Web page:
This spring you may see salmon prices skyrocketing. An infestation of sea lice is devastating the farmed salmon supply, which is boosting the demand—and price—for wild salmon. But you can cook alternatives that, like salmon, are delicious, rich in omega-3 fatty acids and low in mercury. Bonus: These recipes are super easy to make!

You can use fresh or frozen fish for these recipes, but thaw frozen fish first. The best way to thaw fish is to place it in the refrigerator to slowly thaw, rather than leaving it on the countertop. Thawing slowly in the refrigerator slows the melting of the ice crystals in the fish, helping to preserve the fish’s texture.


This simple recipe calls for a whole trout. Don’t worry—it’s easy to cook. When buying a whole trout, it should come “dressed,” which means that it has been cleaned, with the gills and internal organs removed. Usually the backbone and rib cage remain intact. If the bones are not removed, ask for the trout to be deboned. You also can ask for the head and tail to be removed if that’s what you prefer.

Hot Glazed Trout: Whole trout is perked up with a sweet-and-hot sauce that takes only minutes to make.

  • 3 Tablespoons orange marmalade
  • ¾ Tablespoon Dijon mustard
  • Several drops hot pepper sauce
  • ½ Tablespoon olive oil
  • 2 whole trout, about ½ pound each, deboned
  • Salt and freshly ground black pepper
  • 2 Tablespoons chopped flat-leaf parsley

Mix together the marmalade and mustard in a small bowl. Add a few drops of hot pepper sauce. Set aside. Open the trout flat. Heat the oil in a skillet large enough to hold the trout in one layer over medium-high heat. Add the trout, skin side up. Sauté for five minutes. Turn the trout over, skin side down, and sauté for four minutes. Sprinkle with salt and pepper to taste. Remove to two dinner plates. Add the marmalade mixture to the skillet, and sauté for 30 seconds or until the marmalade melts, scraping up any brown bits in the skillet. Spoon the sauce over the trout, and sprinkle the parsley on top. Serves two.


There are many varieties of flounder including sole, turbot, plaice and halibut. Although somewhat lower in omega-3 fatty acids than trout, this tasty, delicate fish is low in mercury and takes only minutes to cook.

Greek Lemon Flounder: A secret to this simple recipe is using best-quality extra-virgin olive oil and fresh oregano.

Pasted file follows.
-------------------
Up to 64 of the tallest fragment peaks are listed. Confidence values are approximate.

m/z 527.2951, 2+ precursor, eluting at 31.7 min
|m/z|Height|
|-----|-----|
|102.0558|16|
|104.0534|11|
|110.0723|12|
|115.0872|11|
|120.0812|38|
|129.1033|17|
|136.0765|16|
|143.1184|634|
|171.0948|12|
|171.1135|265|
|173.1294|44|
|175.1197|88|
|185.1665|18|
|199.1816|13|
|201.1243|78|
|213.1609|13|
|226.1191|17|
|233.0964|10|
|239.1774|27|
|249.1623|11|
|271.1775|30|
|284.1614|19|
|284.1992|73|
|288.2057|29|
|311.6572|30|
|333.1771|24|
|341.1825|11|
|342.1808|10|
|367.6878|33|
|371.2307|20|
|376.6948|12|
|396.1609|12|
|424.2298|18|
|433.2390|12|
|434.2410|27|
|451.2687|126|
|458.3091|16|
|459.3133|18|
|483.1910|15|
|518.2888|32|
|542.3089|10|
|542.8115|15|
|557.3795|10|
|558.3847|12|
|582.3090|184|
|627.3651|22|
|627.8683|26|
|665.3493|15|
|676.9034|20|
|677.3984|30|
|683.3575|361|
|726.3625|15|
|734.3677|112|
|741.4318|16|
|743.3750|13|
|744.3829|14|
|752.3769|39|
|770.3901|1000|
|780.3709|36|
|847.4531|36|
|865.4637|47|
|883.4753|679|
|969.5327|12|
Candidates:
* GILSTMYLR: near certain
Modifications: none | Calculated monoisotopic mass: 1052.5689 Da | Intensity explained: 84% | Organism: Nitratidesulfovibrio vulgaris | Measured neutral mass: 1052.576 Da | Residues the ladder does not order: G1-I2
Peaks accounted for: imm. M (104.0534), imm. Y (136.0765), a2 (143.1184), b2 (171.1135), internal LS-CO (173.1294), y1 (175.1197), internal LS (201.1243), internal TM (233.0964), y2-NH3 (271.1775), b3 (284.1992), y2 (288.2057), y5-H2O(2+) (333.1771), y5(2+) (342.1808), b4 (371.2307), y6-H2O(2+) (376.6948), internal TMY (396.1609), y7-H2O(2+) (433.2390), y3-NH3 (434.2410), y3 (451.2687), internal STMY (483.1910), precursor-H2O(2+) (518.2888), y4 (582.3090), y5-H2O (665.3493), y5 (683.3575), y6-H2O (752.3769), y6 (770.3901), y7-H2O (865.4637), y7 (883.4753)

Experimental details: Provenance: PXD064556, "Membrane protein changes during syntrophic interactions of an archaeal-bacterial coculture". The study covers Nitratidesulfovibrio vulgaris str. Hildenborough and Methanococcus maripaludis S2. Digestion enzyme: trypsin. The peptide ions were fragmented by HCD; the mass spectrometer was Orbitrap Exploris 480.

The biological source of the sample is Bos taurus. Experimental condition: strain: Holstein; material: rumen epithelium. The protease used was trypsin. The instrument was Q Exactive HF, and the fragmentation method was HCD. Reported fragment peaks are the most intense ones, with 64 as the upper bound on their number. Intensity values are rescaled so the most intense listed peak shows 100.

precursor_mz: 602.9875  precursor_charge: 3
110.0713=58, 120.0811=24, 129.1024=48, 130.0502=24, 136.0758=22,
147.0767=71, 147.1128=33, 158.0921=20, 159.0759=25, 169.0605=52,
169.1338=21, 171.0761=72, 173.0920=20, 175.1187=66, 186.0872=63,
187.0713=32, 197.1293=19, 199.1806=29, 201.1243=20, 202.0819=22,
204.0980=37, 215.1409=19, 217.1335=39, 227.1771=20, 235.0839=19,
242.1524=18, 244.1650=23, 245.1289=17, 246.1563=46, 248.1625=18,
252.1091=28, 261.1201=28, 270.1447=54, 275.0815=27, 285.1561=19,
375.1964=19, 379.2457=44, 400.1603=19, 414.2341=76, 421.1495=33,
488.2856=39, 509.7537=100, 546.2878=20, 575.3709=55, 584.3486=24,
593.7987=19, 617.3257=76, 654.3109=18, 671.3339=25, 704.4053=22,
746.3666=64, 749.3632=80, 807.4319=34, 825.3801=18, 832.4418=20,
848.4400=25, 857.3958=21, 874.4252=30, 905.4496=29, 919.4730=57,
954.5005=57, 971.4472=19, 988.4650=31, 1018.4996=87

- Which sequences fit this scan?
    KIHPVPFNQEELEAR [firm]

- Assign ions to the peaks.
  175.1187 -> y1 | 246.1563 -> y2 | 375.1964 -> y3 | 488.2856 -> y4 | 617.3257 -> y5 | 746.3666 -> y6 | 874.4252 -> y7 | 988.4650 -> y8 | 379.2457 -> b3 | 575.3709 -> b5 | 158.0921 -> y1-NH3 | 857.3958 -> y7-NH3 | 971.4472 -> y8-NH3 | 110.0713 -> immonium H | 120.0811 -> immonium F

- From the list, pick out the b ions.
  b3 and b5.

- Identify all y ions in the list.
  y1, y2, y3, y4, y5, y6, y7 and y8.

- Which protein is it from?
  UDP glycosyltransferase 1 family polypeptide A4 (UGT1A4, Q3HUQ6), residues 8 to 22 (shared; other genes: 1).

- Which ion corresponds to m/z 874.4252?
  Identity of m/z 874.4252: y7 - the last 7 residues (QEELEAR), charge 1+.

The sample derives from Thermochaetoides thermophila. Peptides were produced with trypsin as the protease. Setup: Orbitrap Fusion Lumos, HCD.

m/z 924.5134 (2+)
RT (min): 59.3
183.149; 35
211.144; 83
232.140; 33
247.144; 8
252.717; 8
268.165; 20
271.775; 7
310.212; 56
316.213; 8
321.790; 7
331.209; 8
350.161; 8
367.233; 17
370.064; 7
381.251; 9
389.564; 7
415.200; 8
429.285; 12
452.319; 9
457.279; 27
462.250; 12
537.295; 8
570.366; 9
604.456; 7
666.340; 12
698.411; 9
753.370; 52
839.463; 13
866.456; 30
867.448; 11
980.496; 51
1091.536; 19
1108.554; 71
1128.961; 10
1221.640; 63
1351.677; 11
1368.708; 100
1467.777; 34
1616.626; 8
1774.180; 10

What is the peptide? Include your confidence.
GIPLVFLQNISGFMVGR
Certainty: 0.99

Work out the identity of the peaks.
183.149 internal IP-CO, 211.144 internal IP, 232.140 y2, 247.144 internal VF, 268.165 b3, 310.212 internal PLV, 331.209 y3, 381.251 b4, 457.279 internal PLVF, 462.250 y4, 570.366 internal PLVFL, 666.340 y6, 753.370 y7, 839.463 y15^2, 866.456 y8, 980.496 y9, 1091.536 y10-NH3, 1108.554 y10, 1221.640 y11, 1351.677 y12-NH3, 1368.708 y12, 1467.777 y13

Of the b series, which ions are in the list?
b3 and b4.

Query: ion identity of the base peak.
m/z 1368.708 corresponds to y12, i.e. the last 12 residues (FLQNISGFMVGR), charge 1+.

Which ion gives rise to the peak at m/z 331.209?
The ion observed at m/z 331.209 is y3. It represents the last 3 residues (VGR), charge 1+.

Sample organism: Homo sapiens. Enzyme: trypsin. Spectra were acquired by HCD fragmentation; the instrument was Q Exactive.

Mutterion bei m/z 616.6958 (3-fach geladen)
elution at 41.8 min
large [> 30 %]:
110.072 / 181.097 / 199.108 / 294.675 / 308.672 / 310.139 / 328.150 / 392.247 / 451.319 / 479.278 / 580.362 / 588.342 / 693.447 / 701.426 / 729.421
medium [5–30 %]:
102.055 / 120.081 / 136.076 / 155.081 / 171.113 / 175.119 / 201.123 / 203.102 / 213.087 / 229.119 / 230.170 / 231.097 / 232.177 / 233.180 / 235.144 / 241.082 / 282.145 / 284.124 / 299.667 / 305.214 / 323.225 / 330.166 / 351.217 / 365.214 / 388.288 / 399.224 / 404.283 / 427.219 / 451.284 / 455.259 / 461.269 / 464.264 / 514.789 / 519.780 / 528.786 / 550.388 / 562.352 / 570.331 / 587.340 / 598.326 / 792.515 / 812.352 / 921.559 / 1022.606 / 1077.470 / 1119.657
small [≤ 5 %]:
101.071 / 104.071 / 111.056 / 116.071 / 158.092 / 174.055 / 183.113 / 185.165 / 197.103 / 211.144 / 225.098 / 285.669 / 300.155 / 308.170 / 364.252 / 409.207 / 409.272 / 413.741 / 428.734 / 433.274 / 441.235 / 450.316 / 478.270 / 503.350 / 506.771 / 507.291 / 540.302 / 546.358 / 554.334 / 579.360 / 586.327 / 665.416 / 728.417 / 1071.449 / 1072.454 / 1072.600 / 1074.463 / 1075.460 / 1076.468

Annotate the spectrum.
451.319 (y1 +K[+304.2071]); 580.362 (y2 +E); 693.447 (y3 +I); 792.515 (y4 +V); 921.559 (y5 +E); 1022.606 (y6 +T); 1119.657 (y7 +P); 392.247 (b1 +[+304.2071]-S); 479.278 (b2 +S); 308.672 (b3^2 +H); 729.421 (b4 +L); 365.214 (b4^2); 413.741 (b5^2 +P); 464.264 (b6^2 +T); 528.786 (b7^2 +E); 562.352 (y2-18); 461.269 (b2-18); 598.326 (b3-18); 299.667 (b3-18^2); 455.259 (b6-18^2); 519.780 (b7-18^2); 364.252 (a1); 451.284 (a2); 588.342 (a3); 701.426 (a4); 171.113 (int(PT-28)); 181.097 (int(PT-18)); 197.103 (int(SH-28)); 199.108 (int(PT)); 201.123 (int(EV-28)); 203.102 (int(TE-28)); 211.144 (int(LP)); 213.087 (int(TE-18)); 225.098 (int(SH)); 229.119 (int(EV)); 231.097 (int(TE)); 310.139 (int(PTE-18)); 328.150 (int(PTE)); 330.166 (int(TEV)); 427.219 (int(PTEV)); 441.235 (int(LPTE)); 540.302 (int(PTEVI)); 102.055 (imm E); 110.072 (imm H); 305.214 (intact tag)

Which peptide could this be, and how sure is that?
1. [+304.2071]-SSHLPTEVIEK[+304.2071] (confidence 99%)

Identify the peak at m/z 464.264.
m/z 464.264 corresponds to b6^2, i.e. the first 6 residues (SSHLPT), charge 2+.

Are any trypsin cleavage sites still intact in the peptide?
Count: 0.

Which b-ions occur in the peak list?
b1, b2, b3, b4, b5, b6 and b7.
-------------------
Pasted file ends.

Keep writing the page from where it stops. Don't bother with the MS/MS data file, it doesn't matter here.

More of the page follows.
• 1½ Tablespoons fresh lemon juice
  • 2 Tablespoons olive oil, divided use
  • 1 Tablespoon chopped fresh oregano leaves
  • ¾ pound flounder fillets
  • Salt and freshly ground black pepper

Whisk the lemon juice and one ­tablespoon of the olive oil together. Stir in the oregano leaves. Set aside. Heat a medium-sized skillet over medium-high heat, and add the remaining table­spoon of olive oil. Make sure that the skillet fits the fillets in one layer—or use two skillets. For half-inch fillets, sauté for two minutes. Carefully turn them over, and sauté for another two minutes. For one-inch fillets, sauté for four minutes per side. Sprinkle the fillets with salt and pepper to taste. ­Divide between two dinner plates, and spoon the lemon sauce over the top. Serves two.


Most people don’t realize that six ounces of mussels are as high in omega-3s as three ounces of salmon. Here’s a classic French recipe that very few people make at home, but it is so easy to do. Figure on two pounds of mussels per person. Rinse the mussels in cold water as soon as you get them home, then place them in a bowl in the refrigerator, covered with a damp cloth, until needed. It’s best to buy them on the day that they will be used or one day ahead. To prepare them, scrape off the beard—or thin hairs—along the shell, and rinse them again in cold water. If any are open, tap them gently. If they don’t close, they are dead and must be discarded. Also, discard any with cracked shells.

Mussels in White Wine: Be sure to have plenty of fresh French bread to soak up every last drop of the irresistible broth!

  • 1 Tablespoon butter
  • 1 cup sliced onions (about quarter-inch slices)
  • 1 cup sliced carrots (about quarter-inch slices)
  • 1 cup sliced celery (about quarter-inch slices)
  • 1 cup dry white wine
  • Freshly ground black pepper
  • 4 pounds mussels
  • ¼ cup chopped parsley

Melt the butter in a large saucepan over medium-high heat. Sauté the onions, carrots and celery until they start to shrivel but not color, about 10 minutes. Add the white wine and some freshly ground black pepper. Add the mussels, and cover the saucepan tightly. Bring the liquid to a boil, and let it boil about three minutes. The wine will boil up over the mussels, and they will open. As soon as the mussels are open, take the pan off the heat. Do not overcook—the mussels will become rubbery if you do.

To serve, lift the mussels out of the pan with a slotted spoon, and place them in two large soup bowls. Discard any mussels that did not open. It means they were not alive and, therefore, are not safe to eat. Sprinkle with the parsley and serve.

Meanwhile, return the saucepan to the stove, and bring the liquid (the wine and the liquid released from the mussels) to a boil and reduce, about one minute.

After the mussels have been eaten and the shells discarded, serve the broth with the vegetables, along with French bread. Leave about one-­quarter inch of broth in the pan—this may contain some sand from the mussels. Serves two.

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